And instead I found this, and got mesmerized by her silver nail polish, chips and imperfections and all. Which has also been an ongoing theme of this evening.This entry was originally posted at http://chronographia.dreamwidth.org/86244.html and has comments. Please comment there using OpenID.
Past self, you are so not helpful with the note taking, let me just say. Leaving "swans" on the list for future illos and failing to elaborate even so much as a smidge. Harrumph.
So let us play a game of word association and see if you are better at thinking like me than I am, because clearly I am not. Let's see . . . I'll start you off:
- owls => cowls
- peacocks => Elizabethan ruff
- ostrich => Marie Antoinette wig
All right? Got it? It's your turn.
Swans! And . . . GO
.This entry was originally posted at http://chronographia.dreamwidth.org/86008.html and has comments. Please comment there using OpenID.
You may have heard me lamenting on the Twitter about not having enough normal-people-clothes for jury duty (one of these days real soon I swear I will stop starting out every other sentence with the words "jury duty;" apparently I haven't cycled the experience out of my system quite yet). Just earlier this evening ago I realized the heart of my difficulties. My biggest problem with clothing is not that half of everything I own is covered in paint, ink and plaster spatters (though it probably doesn't help).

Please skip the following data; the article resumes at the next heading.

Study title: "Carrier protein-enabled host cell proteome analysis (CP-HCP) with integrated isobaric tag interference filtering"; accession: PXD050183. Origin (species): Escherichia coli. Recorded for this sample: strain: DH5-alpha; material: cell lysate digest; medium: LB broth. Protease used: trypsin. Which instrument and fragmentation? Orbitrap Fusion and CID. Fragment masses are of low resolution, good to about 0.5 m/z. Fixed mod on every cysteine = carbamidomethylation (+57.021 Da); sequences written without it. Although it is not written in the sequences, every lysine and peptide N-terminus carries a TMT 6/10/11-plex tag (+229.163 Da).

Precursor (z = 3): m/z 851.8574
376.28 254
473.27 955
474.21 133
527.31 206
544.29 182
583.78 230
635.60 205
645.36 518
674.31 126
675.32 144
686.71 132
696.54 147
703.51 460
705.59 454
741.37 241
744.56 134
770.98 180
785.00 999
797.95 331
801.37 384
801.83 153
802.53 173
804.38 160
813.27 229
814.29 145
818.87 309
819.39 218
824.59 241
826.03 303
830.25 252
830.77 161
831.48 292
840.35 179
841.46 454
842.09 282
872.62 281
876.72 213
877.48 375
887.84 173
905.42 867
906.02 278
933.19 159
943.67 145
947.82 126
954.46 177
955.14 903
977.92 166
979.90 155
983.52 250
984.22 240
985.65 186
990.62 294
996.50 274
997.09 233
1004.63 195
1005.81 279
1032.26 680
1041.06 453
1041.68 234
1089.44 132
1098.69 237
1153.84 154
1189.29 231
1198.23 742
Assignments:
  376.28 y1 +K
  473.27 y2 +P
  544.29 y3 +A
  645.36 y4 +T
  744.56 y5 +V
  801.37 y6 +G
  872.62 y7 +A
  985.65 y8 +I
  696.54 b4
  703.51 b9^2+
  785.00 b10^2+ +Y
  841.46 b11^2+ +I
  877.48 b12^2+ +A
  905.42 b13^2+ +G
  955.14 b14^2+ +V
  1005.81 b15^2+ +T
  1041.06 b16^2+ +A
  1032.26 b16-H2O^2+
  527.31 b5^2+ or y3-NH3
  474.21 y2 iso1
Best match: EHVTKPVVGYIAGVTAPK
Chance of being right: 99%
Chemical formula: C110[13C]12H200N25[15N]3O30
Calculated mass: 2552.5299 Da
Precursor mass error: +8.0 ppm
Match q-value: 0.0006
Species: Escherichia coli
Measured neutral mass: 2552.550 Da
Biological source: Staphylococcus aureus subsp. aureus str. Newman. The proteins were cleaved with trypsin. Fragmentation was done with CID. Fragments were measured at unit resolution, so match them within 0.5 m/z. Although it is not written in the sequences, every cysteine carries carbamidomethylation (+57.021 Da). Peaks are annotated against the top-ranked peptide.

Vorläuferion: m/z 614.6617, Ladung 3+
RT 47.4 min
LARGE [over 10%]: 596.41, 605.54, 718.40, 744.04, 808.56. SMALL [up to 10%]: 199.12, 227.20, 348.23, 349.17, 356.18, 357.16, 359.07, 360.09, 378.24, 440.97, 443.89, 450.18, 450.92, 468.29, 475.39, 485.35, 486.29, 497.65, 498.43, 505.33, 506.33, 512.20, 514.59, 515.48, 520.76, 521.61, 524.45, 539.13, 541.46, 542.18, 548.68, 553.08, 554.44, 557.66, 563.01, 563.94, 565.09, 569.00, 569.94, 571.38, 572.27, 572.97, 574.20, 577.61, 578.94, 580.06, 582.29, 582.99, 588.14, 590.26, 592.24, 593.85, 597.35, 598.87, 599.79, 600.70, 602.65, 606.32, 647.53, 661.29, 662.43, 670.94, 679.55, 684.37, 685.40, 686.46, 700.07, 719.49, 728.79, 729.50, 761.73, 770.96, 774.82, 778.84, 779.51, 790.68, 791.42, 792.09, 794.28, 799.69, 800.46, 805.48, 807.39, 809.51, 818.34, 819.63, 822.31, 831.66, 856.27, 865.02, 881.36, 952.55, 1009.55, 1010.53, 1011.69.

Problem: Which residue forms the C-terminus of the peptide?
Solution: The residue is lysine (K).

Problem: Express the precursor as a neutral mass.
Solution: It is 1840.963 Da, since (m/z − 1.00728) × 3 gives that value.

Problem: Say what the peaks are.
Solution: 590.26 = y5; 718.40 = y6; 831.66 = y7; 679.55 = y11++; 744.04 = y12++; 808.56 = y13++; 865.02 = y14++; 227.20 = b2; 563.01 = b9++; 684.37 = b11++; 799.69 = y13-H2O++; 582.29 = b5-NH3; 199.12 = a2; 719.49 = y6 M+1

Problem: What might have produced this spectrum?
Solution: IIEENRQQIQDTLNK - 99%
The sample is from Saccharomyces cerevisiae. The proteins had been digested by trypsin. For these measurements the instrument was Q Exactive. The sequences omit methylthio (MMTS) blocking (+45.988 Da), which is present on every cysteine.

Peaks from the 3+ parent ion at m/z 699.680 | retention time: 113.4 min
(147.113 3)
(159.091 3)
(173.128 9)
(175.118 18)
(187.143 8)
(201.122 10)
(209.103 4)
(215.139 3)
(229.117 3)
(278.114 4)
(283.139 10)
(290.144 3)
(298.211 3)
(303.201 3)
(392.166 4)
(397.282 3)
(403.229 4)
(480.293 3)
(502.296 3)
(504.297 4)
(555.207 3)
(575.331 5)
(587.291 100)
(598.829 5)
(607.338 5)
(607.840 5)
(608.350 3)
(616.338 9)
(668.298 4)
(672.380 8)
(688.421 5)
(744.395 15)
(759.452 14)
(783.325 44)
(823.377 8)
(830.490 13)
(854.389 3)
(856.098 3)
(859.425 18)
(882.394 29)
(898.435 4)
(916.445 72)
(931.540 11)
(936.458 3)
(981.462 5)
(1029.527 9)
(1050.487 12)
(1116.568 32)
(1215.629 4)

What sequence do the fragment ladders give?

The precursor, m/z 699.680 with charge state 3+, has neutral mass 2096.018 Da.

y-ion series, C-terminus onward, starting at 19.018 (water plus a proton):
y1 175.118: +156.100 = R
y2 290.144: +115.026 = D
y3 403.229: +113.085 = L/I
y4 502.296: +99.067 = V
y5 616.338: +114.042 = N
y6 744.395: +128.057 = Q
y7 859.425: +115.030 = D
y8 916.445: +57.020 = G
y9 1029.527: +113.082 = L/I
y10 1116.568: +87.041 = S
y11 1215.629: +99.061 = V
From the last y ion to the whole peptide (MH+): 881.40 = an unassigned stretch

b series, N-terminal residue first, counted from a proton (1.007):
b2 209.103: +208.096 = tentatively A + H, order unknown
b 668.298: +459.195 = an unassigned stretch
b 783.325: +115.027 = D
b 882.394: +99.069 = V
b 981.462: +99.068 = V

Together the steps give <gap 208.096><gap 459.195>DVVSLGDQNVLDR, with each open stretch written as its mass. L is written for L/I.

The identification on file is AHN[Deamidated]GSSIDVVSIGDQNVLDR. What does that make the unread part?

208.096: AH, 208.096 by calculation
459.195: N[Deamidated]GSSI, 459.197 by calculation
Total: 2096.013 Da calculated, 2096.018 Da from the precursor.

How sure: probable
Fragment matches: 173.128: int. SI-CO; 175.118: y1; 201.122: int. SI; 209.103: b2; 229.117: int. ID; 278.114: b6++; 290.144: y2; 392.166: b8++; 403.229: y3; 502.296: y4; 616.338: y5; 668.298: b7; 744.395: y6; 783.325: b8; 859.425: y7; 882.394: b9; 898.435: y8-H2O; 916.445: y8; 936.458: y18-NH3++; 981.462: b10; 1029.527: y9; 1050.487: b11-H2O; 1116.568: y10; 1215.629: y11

My problem with wearing normal-people-clothes is that everything I know about business casual dress code, I learned from Supreme Commander Servalan.
Which is . . . great in its own way. But totally not helpful at this point in our cultural evolution. Maybe . . . some time in the distant future when we all wear Space Clothes™
to the office?
Relatedly, if you watch Bitchin' Kitchen as obsessively as I do, you may be pining for a breakdown of Nadia G's hella wardrobe. I can help you with that
. It may not be Space Clothes™, but they aren't business casual either. And you occasionally get to hear her musings on jet packs, which is close enough to Teh Future for me.This entry was originally posted at http://chronographia.dreamwidth.org/85577.html and has comments. Please comment there using OpenID.